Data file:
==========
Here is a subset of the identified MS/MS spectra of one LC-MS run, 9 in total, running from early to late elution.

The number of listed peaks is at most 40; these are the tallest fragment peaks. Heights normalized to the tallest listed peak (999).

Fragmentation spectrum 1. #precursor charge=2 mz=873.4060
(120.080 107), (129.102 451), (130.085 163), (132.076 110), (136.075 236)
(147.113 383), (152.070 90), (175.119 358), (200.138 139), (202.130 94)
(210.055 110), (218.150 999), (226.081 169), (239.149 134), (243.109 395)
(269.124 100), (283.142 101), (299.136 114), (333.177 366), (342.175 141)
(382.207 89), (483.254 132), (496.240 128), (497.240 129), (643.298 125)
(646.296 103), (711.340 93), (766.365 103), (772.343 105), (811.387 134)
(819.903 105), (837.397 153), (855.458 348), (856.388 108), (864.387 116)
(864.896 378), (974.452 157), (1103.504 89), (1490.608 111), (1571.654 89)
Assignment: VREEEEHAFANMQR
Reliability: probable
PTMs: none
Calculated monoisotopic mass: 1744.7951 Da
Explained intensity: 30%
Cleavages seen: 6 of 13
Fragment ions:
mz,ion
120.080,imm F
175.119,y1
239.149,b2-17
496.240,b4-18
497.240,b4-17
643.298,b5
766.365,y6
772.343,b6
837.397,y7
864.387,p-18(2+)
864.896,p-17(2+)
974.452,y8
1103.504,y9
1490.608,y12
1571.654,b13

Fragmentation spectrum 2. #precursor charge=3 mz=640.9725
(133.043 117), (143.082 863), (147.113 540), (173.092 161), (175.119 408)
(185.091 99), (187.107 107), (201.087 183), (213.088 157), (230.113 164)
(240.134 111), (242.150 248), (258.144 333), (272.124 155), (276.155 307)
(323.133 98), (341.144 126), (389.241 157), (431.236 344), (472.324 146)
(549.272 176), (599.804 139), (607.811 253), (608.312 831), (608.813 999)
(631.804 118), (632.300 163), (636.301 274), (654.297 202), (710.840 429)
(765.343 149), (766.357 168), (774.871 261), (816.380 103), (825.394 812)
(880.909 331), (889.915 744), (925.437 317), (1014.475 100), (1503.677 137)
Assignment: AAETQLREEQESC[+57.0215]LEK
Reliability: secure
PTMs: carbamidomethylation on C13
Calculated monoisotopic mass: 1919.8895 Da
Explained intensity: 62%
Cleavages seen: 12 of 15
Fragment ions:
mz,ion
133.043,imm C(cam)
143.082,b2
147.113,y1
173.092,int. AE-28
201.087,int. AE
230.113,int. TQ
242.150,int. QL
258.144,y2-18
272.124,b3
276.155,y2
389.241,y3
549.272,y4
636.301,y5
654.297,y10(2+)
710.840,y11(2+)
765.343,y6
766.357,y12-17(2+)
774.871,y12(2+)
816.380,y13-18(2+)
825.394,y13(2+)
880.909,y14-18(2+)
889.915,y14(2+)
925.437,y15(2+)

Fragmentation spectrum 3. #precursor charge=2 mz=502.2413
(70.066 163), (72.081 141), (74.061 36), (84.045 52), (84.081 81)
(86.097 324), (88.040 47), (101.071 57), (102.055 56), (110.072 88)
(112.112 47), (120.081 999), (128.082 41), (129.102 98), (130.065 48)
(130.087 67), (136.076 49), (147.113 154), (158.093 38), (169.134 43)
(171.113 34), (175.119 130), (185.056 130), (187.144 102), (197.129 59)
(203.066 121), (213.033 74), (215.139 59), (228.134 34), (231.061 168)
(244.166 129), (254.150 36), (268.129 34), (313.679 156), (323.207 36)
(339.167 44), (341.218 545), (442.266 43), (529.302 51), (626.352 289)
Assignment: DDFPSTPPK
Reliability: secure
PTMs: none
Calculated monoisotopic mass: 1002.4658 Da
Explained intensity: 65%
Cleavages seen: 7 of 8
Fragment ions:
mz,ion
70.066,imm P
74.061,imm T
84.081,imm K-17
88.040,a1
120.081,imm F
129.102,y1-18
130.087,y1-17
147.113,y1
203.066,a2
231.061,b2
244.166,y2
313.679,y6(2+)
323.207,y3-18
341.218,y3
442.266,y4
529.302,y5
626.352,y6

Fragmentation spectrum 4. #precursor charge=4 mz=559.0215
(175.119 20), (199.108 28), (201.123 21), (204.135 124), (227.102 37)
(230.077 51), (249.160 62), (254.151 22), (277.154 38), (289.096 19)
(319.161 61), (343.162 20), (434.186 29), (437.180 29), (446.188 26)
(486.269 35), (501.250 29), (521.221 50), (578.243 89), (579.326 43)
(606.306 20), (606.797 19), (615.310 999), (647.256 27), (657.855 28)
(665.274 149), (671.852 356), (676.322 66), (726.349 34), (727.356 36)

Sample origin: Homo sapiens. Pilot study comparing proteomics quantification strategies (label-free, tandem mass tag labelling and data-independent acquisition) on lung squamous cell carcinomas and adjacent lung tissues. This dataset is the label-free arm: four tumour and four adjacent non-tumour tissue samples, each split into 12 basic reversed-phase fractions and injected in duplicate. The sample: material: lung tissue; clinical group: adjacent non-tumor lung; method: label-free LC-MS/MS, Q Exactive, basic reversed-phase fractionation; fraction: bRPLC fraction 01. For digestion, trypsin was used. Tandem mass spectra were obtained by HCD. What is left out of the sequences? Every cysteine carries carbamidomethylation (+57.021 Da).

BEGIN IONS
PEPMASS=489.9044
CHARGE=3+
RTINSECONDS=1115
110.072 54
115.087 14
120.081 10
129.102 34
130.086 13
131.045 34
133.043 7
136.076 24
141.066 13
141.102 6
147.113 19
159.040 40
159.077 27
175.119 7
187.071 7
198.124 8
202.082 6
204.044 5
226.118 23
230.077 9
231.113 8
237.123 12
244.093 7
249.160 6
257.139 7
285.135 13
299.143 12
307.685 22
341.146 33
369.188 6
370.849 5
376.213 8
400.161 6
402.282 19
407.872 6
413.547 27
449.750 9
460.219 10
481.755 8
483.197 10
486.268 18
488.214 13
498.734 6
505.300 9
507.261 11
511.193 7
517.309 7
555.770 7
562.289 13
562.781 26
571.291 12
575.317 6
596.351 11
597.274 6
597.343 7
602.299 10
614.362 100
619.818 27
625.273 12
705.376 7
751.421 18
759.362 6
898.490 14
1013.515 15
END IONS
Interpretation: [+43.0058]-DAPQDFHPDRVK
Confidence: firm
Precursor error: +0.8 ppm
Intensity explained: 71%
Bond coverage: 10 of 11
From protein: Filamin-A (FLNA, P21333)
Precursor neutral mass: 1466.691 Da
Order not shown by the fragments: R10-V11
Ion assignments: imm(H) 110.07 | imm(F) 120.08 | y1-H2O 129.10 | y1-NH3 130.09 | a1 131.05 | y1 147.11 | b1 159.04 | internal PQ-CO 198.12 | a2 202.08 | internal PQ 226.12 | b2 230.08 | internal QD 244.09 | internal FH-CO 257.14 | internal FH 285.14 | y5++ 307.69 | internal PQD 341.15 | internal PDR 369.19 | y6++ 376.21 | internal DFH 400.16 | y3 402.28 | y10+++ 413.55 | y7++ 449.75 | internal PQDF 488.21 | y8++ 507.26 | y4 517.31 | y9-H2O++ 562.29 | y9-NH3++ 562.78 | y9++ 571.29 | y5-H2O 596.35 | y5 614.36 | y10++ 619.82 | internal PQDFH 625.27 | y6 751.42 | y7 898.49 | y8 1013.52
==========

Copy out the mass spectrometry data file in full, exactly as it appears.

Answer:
Here is a subset of the identified MS/MS spectra of one LC-MS run, 9 in total, running from early to late elution.

The number of listed peaks is at most 40; these are the tallest fragment peaks. Heights normalized to the tallest listed peak (999).

Fragmentation spectrum 1. #precursor charge=2 mz=873.4060
(120.080 107), (129.102 451), (130.085 163), (132.076 110), (136.075 236)
(147.113 383), (152.070 90), (175.119 358), (200.138 139), (202.130 94)
(210.055 110), (218.150 999), (226.081 169), (239.149 134), (243.109 395)
(269.124 100), (283.142 101), (299.136 114), (333.177 366), (342.175 141)
(382.207 89), (483.254 132), (496.240 128), (497.240 129), (643.298 125)
(646.296 103), (711.340 93), (766.365 103), (772.343 105), (811.387 134)
(819.903 105), (837.397 153), (855.458 348), (856.388 108), (864.387 116)
(864.896 378), (974.452 157), (1103.504 89), (1490.608 111), (1571.654 89)
Assignment: VREEEEHAFANMQR
Reliability: probable
PTMs: none
Calculated monoisotopic mass: 1744.7951 Da
Explained intensity: 30%
Cleavages seen: 6 of 13
Fragment ions:
mz,ion
120.080,imm F
175.119,y1
239.149,b2-17
496.240,b4-18
497.240,b4-17
643.298,b5
766.365,y6
772.343,b6
837.397,y7
864.387,p-18(2+)
864.896,p-17(2+)
974.452,y8
1103.504,y9
1490.608,y12
1571.654,b13

Fragmentation spectrum 2. #precursor charge=3 mz=640.9725
(133.043 117), (143.082 863), (147.113 540), (173.092 161), (175.119 408)
(185.091 99), (187.107 107), (201.087 183), (213.088 157), (230.113 164)
(240.134 111), (242.150 248), (258.144 333), (272.124 155), (276.155 307)
(323.133 98), (341.144 126), (389.241 157), (431.236 344), (472.324 146)
(549.272 176), (599.804 139), (607.811 253), (608.312 831), (608.813 999)
(631.804 118), (632.300 163), (636.301 274), (654.297 202), (710.840 429)
(765.343 149), (766.357 168), (774.871 261), (816.380 103), (825.394 812)
(880.909 331), (889.915 744), (925.437 317), (1014.475 100), (1503.677 137)
Assignment: AAETQLREEQESC[+57.0215]LEK
Reliability: secure
PTMs: carbamidomethylation on C13
Calculated monoisotopic mass: 1919.8895 Da
Explained intensity: 62%
Cleavages seen: 12 of 15
Fragment ions:
mz,ion
133.043,imm C(cam)
143.082,b2
147.113,y1
173.092,int. AE-28
201.087,int. AE
230.113,int. TQ
242.150,int. QL
258.144,y2-18
272.124,b3
276.155,y2
389.241,y3
549.272,y4
636.301,y5
654.297,y10(2+)
710.840,y11(2+)
765.343,y6
766.357,y12-17(2+)
774.871,y12(2+)
816.380,y13-18(2+)
825.394,y13(2+)
880.909,y14-18(2+)
889.915,y14(2+)
925.437,y15(2+)

Fragmentation spectrum 3. #precursor charge=2 mz=502.2413
(70.066 163), (72.081 141), (74.061 36), (84.045 52), (84.081 81)
(86.097 324), (88.040 47), (101.071 57), (102.055 56), (110.072 88)
(112.112 47), (120.081 999), (128.082 41), (129.102 98), (130.065 48)
(130.087 67), (136.076 49), (147.113 154), (158.093 38), (169.134 43)
(171.113 34), (175.119 130), (185.056 130), (187.144 102), (197.129 59)
(203.066 121), (213.033 74), (215.139 59), (228.134 34), (231.061 168)
(244.166 129), (254.150 36), (268.129 34), (313.679 156), (323.207 36)
(339.167 44), (341.218 545), (442.266 43), (529.302 51), (626.352 289)
Assignment: DDFPSTPPK
Reliability: secure
PTMs: none
Calculated monoisotopic mass: 1002.4658 Da
Explained intensity: 65%
Cleavages seen: 7 of 8
Fragment ions:
mz,ion
70.066,imm P
74.061,imm T
84.081,imm K-17
88.040,a1
120.081,imm F
129.102,y1-18
130.087,y1-17
147.113,y1
203.066,a2
231.061,b2
244.166,y2
313.679,y6(2+)
323.207,y3-18
341.218,y3
442.266,y4
529.302,y5
626.352,y6

Fragmentation spectrum 4. #precursor charge=4 mz=559.0215
(175.119 20), (199.108 28), (201.123 21), (204.135 124), (227.102 37)
(230.077 51), (249.160 62), (254.151 22), (277.154 38), (289.096 19)
(319.161 61), (343.162 20), (434.186 29), (437.180 29), (446.188 26)
(486.269 35), (501.250 29), (521.221 50), (578.243 89), (579.326 43)
(606.306 20), (606.797 19), (615.310 999), (647.256 27), (657.855 28)
(665.274 149), (671.852 356), (676.322 66), (726.349 34), (727.356 36)

Sample origin: Homo sapiens. Pilot study comparing proteomics quantification strategies (label-free, tandem mass tag labelling and data-independent acquisition) on lung squamous cell carcinomas and adjacent lung tissues. This dataset is the label-free arm: four tumour and four adjacent non-tumour tissue samples, each split into 12 basic reversed-phase fractions and injected in duplicate. The sample: material: lung tissue; clinical group: adjacent non-tumor lung; method: label-free LC-MS/MS, Q Exactive, basic reversed-phase fractionation; fraction: bRPLC fraction 01. For digestion, trypsin was used. Tandem mass spectra were obtained by HCD. What is left out of the sequences? Every cysteine carries carbamidomethylation (+57.021 Da).

BEGIN IONS
PEPMASS=489.9044
CHARGE=3+
RTINSECONDS=1115
110.072 54
115.087 14
120.081 10
129.102 34
130.086 13
131.045 34
133.043 7
136.076 24
141.066 13
141.102 6
147.113 19
159.040 40
159.077 27
175.119 7
187.071 7
198.124 8
202.082 6
204.044 5
226.118 23
230.077 9
231.113 8
237.123 12
244.093 7
249.160 6
257.139 7
285.135 13
299.143 12
307.685 22
341.146 33
369.188 6
370.849 5
376.213 8
400.161 6
402.282 19
407.872 6
413.547 27
449.750 9
460.219 10
481.755 8
483.197 10
486.268 18
488.214 13
498.734 6
505.300 9
507.261 11
511.193 7
517.309 7
555.770 7
562.289 13
562.781 26
571.291 12
575.317 6
596.351 11
597.274 6
597.343 7
602.299 10
614.362 100
619.818 27
625.273 12
705.376 7
751.421 18
759.362 6
898.490 14
1013.515 15
END IONS
Interpretation: [+43.0058]-DAPQDFHPDRVK
Confidence: firm
Precursor error: +0.8 ppm
Intensity explained: 71%
Bond coverage: 10 of 11
From protein: Filamin-A (FLNA, P21333)
Precursor neutral mass: 1466.691 Da
Order not shown by the fragments: R10-V11
Ion assignments: imm(H) 110.07 | imm(F) 120.08 | y1-H2O 129.10 | y1-NH3 130.09 | a1 131.05 | y1 147.11 | b1 159.04 | internal PQ-CO 198.12 | a2 202.08 | internal PQ 226.12 | b2 230.08 | internal QD 244.09 | internal FH-CO 257.14 | internal FH 285.14 | y5++ 307.69 | internal PQD 341.15 | internal PDR 369.19 | y6++ 376.21 | internal DFH 400.16 | y3 402.28 | y10+++ 413.55 | y7++ 449.75 | internal PQDF 488.21 | y8++ 507.26 | y4 517.31 | y9-H2O++ 562.29 | y9-NH3++ 562.78 | y9++ 571.29 | y5-H2O 596.35 | y5 614.36 | y10++ 619.82 | internal PQDFH 625.27 | y6 751.42 | y7 898.49 | y8 1013.52